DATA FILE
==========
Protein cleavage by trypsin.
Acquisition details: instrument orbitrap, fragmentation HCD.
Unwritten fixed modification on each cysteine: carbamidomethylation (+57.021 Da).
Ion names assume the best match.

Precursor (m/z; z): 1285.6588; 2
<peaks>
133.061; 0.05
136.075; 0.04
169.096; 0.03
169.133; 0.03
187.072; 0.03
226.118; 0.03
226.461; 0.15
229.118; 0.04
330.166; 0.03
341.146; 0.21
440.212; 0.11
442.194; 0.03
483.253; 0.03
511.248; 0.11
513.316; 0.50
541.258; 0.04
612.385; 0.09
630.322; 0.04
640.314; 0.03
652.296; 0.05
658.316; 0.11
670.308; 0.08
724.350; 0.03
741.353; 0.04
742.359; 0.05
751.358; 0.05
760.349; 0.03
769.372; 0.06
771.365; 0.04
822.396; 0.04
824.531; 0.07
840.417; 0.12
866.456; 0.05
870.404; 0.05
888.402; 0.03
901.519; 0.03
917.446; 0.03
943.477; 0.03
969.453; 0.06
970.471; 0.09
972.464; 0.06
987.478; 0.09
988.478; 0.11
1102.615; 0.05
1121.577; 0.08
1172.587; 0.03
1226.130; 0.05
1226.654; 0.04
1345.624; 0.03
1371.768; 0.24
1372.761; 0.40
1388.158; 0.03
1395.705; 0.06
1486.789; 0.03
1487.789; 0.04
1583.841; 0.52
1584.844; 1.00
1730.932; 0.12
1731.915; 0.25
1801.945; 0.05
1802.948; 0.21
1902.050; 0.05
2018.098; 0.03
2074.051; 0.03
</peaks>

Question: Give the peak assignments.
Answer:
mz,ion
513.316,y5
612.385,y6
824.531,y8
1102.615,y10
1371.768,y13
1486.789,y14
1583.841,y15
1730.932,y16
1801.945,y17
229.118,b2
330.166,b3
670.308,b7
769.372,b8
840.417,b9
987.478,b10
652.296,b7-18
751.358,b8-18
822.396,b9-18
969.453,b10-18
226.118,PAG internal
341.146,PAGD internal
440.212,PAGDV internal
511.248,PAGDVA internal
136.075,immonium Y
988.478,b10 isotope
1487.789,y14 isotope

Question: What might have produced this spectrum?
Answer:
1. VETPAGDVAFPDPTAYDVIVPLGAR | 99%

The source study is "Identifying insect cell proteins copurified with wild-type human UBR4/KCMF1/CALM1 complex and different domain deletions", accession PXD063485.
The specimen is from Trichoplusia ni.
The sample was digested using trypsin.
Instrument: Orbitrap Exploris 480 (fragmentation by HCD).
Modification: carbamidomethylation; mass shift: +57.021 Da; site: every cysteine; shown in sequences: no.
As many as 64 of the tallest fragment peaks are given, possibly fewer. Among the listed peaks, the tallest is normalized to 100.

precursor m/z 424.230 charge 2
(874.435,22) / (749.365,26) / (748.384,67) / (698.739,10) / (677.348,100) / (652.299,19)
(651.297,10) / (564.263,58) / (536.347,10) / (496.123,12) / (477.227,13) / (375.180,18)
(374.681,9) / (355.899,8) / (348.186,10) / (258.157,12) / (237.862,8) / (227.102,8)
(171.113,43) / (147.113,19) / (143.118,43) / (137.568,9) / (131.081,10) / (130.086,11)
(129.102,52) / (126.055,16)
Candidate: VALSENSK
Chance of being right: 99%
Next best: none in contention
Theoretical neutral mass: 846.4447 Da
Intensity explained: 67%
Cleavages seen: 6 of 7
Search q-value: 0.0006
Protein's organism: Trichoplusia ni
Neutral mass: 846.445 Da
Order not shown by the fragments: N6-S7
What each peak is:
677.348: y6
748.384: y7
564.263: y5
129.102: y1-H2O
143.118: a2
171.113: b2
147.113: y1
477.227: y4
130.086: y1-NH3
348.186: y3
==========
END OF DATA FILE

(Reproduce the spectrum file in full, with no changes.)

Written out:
Protein cleavage by trypsin.
Acquisition details: instrument orbitrap, fragmentation HCD.
Unwritten fixed modification on each cysteine: carbamidomethylation (+57.021 Da).
Ion names assume the best match.

Precursor (m/z; z): 1285.6588; 2
<peaks>
133.061; 0.05
136.075; 0.04
169.096; 0.03
169.133; 0.03
187.072; 0.03
226.118; 0.03
226.461; 0.15
229.118; 0.04
330.166; 0.03
341.146; 0.21
440.212; 0.11
442.194; 0.03
483.253; 0.03
511.248; 0.11
513.316; 0.50
541.258; 0.04
612.385; 0.09
630.322; 0.04
640.314; 0.03
652.296; 0.05
658.316; 0.11
670.308; 0.08
724.350; 0.03
741.353; 0.04
742.359; 0.05
751.358; 0.05
760.349; 0.03
769.372; 0.06
771.365; 0.04
822.396; 0.04
824.531; 0.07
840.417; 0.12
866.456; 0.05
870.404; 0.05
888.402; 0.03
901.519; 0.03
917.446; 0.03
943.477; 0.03
969.453; 0.06
970.471; 0.09
972.464; 0.06
987.478; 0.09
988.478; 0.11
1102.615; 0.05
1121.577; 0.08
1172.587; 0.03
1226.130; 0.05
1226.654; 0.04
1345.624; 0.03
1371.768; 0.24
1372.761; 0.40
1388.158; 0.03
1395.705; 0.06
1486.789; 0.03
1487.789; 0.04
1583.841; 0.52
1584.844; 1.00
1730.932; 0.12
1731.915; 0.25
1801.945; 0.05
1802.948; 0.21
1902.050; 0.05
2018.098; 0.03
2074.051; 0.03
</peaks>

Question: Give the peak assignments.
Answer:
mz,ion
513.316,y5
612.385,y6
824.531,y8
1102.615,y10
1371.768,y13
1486.789,y14
1583.841,y15
1730.932,y16
1801.945,y17
229.118,b2
330.166,b3
670.308,b7
769.372,b8
840.417,b9
987.478,b10
652.296,b7-18
751.358,b8-18
822.396,b9-18
969.453,b10-18
226.118,PAG internal
341.146,PAGD internal
440.212,PAGDV internal
511.248,PAGDVA internal
136.075,immonium Y
988.478,b10 isotope
1487.789,y14 isotope

Question: What might have produced this spectrum?
Answer:
1. VETPAGDVAFPDPTAYDVIVPLGAR | 99%

The source study is "Identifying insect cell proteins copurified with wild-type human UBR4/KCMF1/CALM1 complex and different domain deletions", accession PXD063485.
The specimen is from Trichoplusia ni.
The sample was digested using trypsin.
Instrument: Orbitrap Exploris 480 (fragmentation by HCD).
Modification: carbamidomethylation; mass shift: +57.021 Da; site: every cysteine; shown in sequences: no.
As many as 64 of the tallest fragment peaks are given, possibly fewer. Among the listed peaks, the tallest is normalized to 100.

precursor m/z 424.230 charge 2
(874.435,22) / (749.365,26) / (748.384,67) / (698.739,10) / (677.348,100) / (652.299,19)
(651.297,10) / (564.263,58) / (536.347,10) / (496.123,12) / (477.227,13) / (375.180,18)
(374.681,9) / (355.899,8) / (348.186,10) / (258.157,12) / (237.862,8) / (227.102,8)
(171.113,43) / (147.113,19) / (143.118,43) / (137.568,9) / (131.081,10) / (130.086,11)
(129.102,52) / (126.055,16)
Candidate: VALSENSK
Chance of being right: 99%
Next best: none in contention
Theoretical neutral mass: 846.4447 Da
Intensity explained: 67%
Cleavages seen: 6 of 7
Search q-value: 0.0006
Protein's organism: Trichoplusia ni
Neutral mass: 846.445 Da
Order not shown by the fragments: N6-S7
What each peak is:
677.348: y6
748.384: y7
564.263: y5
129.102: y1-H2O
143.118: a2
171.113: b2
147.113: y1
477.227: y4
130.086: y1-NH3
348.186: y3